Written for Edible Santa Barbara - Spring 2013

The house was nondescript. It stood squashed between its neighbors on a narrow street in a small, unpretentious village in a very remote part of the French countryside. I wondered why we were stopping here but was assured by our host, and my father, that this was a requisite stop of the utmost importance.

We were ushered into the salon – a slightly stale room at the front of the house. The owner’s wife stood by during the introductions but was dismissed by her husband with a wave of his hand which I thought rude. As soon as she was gone he suddenly got down on his knees and rolled back the worn carpet that covered most of the wooden floorboards. He reached for a latch in the floor and opened up a huge trap door. “I’ll be right back” he muttered and disappeared down an ancient ladder into the bowels of the house. Minutes passed. We heard the odd thud. He reappeared with cobwebs attached to his beret (yes he was wearing one) cradling a very dusty bottle which he reverently placed on a sideboard. He closed the trap door, rolled back the carpet, and summoned his wife to bring the glasses only to dismiss her once again.

Looks of anticipation were exchanged by the three men. The bottle was opened with great care, held up to the light and then poured into the waiting glasses. It looked like liquid gold. Its hue was the color of rich honey. It shone in the filtered sunlight. The man raised his glass and made a toast. My father tasted the wine and smiled knowingly. He looked at me and said, “Taste this – a sip – you’ll remember this for the rest of your life”. I took the glass and sipped the wine. This extraordinary, rich liquid startled me, as though it was filled with roasted fruit and flowers. It was a very rare sauternes. I was nine years old.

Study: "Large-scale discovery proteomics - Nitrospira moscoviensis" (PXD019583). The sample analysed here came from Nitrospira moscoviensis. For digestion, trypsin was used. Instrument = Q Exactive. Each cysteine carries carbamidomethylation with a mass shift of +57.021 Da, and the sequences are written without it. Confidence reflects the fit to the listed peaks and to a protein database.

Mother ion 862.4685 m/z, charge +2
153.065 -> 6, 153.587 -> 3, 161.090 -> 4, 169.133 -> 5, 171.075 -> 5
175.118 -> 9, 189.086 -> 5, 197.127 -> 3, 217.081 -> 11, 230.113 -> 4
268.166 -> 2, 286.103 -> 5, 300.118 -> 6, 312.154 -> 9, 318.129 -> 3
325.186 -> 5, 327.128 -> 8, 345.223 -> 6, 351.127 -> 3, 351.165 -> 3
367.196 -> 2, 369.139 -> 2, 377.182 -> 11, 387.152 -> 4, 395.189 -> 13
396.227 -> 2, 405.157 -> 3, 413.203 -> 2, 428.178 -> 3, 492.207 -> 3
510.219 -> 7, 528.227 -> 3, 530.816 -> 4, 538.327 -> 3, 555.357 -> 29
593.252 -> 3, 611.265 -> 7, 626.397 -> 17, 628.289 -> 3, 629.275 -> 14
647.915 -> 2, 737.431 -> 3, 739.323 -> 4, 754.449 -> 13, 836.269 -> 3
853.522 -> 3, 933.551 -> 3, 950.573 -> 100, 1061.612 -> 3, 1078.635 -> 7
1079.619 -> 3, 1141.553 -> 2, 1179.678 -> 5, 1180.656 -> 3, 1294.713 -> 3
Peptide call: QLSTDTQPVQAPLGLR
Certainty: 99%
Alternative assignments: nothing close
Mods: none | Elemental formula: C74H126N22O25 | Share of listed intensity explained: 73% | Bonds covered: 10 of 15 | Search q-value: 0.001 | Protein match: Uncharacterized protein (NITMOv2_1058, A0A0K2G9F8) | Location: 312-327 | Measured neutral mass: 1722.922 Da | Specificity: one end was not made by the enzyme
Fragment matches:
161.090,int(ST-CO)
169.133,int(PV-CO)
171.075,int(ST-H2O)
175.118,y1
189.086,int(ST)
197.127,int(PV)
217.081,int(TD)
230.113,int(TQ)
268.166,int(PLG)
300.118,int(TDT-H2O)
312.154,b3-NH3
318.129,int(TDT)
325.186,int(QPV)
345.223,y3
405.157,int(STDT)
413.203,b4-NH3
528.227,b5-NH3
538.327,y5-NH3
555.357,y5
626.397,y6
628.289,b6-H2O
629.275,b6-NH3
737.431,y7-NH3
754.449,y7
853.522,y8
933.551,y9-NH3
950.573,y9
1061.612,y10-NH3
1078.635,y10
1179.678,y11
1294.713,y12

The owner’s wife bought in a fine duck liver pâté which was served on plain toast as an accompaniment to the wine. The combination of the two was the perfect.  Suddenly all the conversations I had heard about food and wine made sense. When paired together well they were wonderful.

I realize now that wine played a central part in many of the dishes and desserts we grew up with. Coq au vin, Boeuf Bourguignon, Boeuf en Daube, French Onion soup, Baba au Rhum, Bananes Flambé and Crepe Suzette to name a few. A few years into my cooking in earnest I started using wine to deglaze pans in which roasts had been cooked as I had seen my mother and grandmother do. This was a simple way to get a good sauce out of all those tasty brown bits that were in the bottom of the pan. I learned (the hard way) that using the right amount of wine and letting it cook out the alcohol were crucial to having a good sauce. Too much wine and it drowned the flavors and not cooking it enough left an unpleasant taste and bitterness in the dish. After drowning a few fish and overpowering a couple of roasted chickens I finally got the hang of it and picked up some useful tips about cooking with wine along the way.

One of the most important was not to use cheap wine (aka a wine you wouldn’t think of drinking) in a sauce or dish. It will taste like cheap wine. That being said, nor do you need some ruinously expensive wine to make your dish successful. Cooking with wine enhances and compliments the food it’s cooked with whether you’re using it in a marinade (the acidic nature of wine and the tannins will tenderize tough cuts of meat), as part of a cooking liquid (as the wine evaporates its flavor will be concentrated and compliment the ingredients) or to flavor a finished dish (often a dessert that is set alight or has a fortified wine that soaks into it such as a Baba au Rhum).